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Being Moneywise: Lessons from Indian Culture

May 10, 2021

On the occasion of Mother's Day, World Trade Center Mumbai supported a specially curated Masterclass on 'Being Moneywise: Lessons from Indian Culture' organized by L&T Financial Services.

The class was conducted by Mr. Devdutt Pattanaik, Author and Mythologist, who writes on relevance of mythology in modern times, especially in the areas of management, governance and leadership. Mr. Pattanaik said, economic liberty for women comes from financial independence. Goddess Lakshmi (Goddess of wealth) brings liberation in our lives in the form of financial freedom. We, therefore, need to teach our children money management at the school and college level, and we should not be averse of the newer forms of financial instruments and investment assets.

He further added that we need to inculcate the values of ethical use of wealth in our children as success is not just determined by financial wealth, but also by our emotional, intellectual and spiritual wealth.

Mr. Kailash Kulkarni, Chief Executive Officer, L&T Mutual Fund/India, remarked that women are great financial planners. Women are born money managers because they are masters at financial planning, and are visionaries and always think from a wholistic point of view. Whether women are homemakers or working women, with little savings or above average incomes, they not only know how to run entire organisations called ‘Homes’, but also save within the given money available.

Mr. Kulkarni further added, however it is one thing to save money and another to manage and make it work for the future. The latter makes women truly empowered. Highlighting things that women should do for personal finances, he said, women should be a part of financial discussions at the time of decision making, do their own research by reading, exploring online, discussing with financial advisors on financial instruments that they invest in, not be afraid to ask questions, understand the significance and benefits of protection (life / health / home insurance), and focus on building wealth.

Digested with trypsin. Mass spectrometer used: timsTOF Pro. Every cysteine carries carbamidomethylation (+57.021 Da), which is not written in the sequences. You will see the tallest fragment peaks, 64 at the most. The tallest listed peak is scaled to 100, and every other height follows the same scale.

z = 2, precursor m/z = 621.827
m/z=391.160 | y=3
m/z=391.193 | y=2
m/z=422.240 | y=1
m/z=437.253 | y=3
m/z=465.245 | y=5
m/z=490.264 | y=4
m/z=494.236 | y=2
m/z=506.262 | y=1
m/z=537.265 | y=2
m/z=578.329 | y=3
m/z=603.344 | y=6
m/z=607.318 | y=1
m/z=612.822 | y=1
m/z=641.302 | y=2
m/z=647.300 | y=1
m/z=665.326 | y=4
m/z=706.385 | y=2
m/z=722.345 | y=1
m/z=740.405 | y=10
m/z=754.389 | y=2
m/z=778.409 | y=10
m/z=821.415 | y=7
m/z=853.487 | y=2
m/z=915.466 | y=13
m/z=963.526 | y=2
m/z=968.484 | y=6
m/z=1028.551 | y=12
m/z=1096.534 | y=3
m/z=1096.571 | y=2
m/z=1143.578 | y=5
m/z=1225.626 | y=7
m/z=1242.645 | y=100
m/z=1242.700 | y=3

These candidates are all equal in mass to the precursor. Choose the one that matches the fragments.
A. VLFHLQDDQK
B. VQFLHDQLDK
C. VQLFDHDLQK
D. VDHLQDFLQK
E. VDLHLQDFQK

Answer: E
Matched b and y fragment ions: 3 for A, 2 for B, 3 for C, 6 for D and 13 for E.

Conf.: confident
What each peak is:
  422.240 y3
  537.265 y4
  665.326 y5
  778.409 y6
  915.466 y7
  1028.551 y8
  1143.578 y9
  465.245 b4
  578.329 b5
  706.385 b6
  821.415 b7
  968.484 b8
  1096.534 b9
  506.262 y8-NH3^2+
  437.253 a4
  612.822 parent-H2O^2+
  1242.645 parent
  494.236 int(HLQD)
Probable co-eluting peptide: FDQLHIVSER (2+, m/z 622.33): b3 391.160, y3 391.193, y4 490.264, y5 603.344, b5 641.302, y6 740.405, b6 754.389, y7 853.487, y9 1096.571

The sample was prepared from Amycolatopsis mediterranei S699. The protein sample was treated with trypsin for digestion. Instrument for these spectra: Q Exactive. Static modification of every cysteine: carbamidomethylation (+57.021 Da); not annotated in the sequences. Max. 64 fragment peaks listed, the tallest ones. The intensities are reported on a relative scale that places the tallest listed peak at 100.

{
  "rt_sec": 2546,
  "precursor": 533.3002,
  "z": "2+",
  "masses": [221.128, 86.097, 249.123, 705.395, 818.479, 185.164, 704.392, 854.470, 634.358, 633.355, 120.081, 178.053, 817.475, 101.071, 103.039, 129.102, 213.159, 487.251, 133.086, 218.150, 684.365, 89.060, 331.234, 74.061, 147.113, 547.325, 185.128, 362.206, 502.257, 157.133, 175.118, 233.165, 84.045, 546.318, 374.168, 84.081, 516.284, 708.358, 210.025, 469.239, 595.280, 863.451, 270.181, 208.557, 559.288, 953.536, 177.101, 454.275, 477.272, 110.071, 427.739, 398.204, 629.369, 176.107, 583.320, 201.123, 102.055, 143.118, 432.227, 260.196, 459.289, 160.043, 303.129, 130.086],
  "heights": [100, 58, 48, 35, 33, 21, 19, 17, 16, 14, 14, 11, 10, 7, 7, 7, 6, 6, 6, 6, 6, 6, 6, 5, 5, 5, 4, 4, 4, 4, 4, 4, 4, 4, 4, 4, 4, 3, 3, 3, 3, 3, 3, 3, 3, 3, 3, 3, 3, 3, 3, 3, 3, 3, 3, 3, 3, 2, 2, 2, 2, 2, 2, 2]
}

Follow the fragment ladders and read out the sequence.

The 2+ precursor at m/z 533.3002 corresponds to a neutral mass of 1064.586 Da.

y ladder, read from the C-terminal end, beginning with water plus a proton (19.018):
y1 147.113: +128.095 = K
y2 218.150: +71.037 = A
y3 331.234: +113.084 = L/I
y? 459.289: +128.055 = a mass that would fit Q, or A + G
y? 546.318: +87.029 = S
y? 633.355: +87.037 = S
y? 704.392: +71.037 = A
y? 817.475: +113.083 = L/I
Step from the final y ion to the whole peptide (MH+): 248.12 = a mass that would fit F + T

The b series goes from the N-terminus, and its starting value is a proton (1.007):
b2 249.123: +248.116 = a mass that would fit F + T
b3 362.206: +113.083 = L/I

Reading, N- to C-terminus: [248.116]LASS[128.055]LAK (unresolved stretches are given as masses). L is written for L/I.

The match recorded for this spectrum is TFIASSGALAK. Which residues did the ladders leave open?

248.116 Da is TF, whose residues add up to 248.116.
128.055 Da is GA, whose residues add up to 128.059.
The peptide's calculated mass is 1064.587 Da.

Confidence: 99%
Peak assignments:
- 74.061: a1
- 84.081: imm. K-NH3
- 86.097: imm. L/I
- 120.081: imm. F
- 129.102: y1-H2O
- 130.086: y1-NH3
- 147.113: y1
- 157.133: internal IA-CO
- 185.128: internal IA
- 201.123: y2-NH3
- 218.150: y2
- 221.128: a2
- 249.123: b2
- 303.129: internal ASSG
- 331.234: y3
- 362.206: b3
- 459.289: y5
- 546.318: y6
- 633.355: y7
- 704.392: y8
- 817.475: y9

Speaking on the occasion, Ms. Rupa Naik, Executive Director, World Trade Center Mumbai, informed that India has slipped 28 places in the World Economic Forum’s Global Gender Gap Report 2021, and now ranks 140th among 156 participating nations. It is the third-worst performer among South Asian countries, only ahead of Pakistan and Afghanistan. The UN India Business Forum suggests that at 17 per cent, India has a lower share of women’s contribution to the GDP than the global average of 37 per cent. Achieving gender equality in India can add USD 700 billion to the GDP by 2025. The IMF estimates that equal participation of women in the workforce will increase India’s GDP by 27 per cent.

Ms. Naik further added that as per ILO estimates, female labour force participation rate in India stood at 21 per cent in 2019, as against the world average of 47 per cent. India lagged far behind its South Asian peers, namely, Nepal (82 per cent), Bhutan (59 per cent), Maldives (42 per cent), Bangladesh (36 per cent) and Sri Lanka (34 per cent). It was also behind Pakistan (22 per cent) and Afghanistan (22 per cent). NITI Aayog reports suggest that globally, women invest three times more time on unpaid care work than men. Whereas, in India, women spend 9.8 times more time on unpaid work than men.

Ms. Naik concluded her speech by informing that World Trade Center Mumbai supports women empowerment through its various programmes addressing the Sustainable Development Goals on Quality Education, Gender Equality, Decent Work and Economic Growth and Reduced Inequalities, leading international delegations for women entrepreneurs and verifying the ITC SheTrades app that connects women to the market.

The programme also had a Panel Discussion with leading women enablers who shared their insights on ‘The 21st Century Mother: Taking charge of your Financial Future’.

The programme was attended by women entrepreneurs, students and working women from different walks of life.